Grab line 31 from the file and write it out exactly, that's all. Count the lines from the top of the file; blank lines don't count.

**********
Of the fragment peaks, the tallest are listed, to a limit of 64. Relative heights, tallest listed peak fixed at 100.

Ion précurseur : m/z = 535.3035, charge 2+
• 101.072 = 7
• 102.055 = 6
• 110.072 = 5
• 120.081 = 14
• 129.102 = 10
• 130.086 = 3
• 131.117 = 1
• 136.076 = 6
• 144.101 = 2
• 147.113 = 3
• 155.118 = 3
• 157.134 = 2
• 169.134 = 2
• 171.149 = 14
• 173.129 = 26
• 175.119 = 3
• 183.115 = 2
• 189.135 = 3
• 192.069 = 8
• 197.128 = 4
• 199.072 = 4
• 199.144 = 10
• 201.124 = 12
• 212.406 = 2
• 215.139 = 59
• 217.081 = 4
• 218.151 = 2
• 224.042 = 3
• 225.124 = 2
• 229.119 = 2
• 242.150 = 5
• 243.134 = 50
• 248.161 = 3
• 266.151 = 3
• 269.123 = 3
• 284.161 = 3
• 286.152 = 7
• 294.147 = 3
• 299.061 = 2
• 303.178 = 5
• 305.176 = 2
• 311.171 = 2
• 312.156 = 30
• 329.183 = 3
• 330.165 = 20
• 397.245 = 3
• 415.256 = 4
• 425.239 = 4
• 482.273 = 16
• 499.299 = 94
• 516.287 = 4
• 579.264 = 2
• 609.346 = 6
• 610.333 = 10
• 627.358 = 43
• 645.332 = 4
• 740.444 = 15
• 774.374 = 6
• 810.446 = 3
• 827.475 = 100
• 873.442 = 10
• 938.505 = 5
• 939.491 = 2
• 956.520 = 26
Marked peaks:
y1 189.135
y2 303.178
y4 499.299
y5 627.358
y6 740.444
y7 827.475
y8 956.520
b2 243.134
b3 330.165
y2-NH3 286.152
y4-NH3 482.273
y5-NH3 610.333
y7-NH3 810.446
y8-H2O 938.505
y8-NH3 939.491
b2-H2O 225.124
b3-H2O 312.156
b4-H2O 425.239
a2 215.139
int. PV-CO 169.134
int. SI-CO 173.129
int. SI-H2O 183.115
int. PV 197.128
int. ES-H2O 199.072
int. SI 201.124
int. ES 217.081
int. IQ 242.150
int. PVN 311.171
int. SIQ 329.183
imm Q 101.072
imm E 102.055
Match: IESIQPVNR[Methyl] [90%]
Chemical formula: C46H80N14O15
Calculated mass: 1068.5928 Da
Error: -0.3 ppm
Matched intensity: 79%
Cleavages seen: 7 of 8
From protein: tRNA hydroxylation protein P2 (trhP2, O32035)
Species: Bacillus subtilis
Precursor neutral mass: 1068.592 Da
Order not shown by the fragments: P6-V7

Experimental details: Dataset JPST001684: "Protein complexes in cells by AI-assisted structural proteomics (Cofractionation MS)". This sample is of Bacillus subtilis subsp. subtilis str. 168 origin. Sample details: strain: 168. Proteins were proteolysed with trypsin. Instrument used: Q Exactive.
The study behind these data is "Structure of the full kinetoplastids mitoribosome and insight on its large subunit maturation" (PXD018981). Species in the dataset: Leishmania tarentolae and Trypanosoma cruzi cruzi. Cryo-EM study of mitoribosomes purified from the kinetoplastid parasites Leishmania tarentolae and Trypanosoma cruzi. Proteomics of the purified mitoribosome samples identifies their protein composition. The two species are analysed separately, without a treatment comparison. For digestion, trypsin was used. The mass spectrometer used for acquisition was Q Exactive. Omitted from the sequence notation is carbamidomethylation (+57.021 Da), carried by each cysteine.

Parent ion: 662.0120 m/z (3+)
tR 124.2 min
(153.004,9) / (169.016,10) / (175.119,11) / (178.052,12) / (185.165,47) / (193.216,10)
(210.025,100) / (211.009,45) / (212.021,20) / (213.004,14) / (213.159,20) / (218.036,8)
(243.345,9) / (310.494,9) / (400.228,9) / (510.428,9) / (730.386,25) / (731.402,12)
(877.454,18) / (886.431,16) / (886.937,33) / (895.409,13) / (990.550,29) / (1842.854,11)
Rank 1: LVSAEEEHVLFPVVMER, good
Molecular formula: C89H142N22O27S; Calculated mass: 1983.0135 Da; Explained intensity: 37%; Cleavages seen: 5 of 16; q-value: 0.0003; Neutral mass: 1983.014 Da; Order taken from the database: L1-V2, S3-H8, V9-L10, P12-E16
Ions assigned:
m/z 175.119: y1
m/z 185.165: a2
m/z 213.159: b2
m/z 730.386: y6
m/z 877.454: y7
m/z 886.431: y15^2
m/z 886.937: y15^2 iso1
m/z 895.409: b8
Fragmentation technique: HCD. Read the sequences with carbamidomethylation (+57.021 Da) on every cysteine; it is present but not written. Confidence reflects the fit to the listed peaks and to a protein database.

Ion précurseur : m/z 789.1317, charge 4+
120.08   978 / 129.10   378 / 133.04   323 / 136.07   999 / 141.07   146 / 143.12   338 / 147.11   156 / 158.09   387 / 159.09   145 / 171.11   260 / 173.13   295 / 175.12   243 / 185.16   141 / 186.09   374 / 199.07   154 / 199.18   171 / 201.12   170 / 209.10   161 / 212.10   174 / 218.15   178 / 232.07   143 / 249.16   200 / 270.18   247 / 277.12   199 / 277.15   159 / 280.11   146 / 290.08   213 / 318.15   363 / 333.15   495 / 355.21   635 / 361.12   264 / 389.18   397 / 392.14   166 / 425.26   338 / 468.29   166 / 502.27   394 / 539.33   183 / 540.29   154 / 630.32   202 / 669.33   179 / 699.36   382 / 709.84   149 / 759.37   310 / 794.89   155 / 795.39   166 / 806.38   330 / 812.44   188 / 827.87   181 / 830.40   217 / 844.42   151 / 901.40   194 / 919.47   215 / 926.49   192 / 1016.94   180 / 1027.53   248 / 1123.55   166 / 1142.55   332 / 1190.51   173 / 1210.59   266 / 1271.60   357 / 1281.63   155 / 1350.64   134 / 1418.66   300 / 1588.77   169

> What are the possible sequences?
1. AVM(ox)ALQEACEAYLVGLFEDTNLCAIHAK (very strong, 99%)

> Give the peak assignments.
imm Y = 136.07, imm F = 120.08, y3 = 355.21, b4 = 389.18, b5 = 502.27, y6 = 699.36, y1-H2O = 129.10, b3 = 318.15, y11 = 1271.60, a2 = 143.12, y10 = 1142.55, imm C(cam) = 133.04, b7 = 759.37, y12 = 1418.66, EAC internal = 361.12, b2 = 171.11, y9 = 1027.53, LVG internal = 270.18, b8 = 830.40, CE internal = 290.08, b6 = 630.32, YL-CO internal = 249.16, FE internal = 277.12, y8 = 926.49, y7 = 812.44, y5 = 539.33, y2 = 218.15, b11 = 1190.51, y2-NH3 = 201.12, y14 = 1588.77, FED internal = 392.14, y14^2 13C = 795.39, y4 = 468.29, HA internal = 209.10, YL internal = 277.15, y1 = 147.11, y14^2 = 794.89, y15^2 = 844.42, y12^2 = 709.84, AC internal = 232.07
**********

• 225.124 = 2